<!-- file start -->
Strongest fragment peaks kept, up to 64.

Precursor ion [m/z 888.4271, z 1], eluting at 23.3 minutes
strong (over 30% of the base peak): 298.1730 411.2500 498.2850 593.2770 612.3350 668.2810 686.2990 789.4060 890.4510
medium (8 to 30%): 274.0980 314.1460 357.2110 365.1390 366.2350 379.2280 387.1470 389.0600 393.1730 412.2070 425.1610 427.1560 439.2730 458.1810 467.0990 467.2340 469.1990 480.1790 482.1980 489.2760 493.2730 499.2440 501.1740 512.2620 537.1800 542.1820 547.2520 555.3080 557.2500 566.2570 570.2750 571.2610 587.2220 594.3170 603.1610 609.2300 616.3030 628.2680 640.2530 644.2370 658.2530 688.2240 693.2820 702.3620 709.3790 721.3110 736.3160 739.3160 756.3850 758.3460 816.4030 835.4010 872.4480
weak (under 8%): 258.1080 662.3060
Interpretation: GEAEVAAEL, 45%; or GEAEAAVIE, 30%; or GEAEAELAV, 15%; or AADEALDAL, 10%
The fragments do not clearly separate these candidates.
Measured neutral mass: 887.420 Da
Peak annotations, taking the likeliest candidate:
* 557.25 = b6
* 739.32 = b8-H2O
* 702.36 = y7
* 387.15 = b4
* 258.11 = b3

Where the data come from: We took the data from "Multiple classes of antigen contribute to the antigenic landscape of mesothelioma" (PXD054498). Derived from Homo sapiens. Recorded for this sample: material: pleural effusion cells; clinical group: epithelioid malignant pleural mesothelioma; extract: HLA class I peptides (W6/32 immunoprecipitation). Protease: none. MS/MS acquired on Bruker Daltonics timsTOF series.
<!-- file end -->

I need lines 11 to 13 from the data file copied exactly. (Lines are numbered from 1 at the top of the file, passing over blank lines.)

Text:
* 739.32 = b8-H2O
* 702.36 = y7
* 387.15 = b4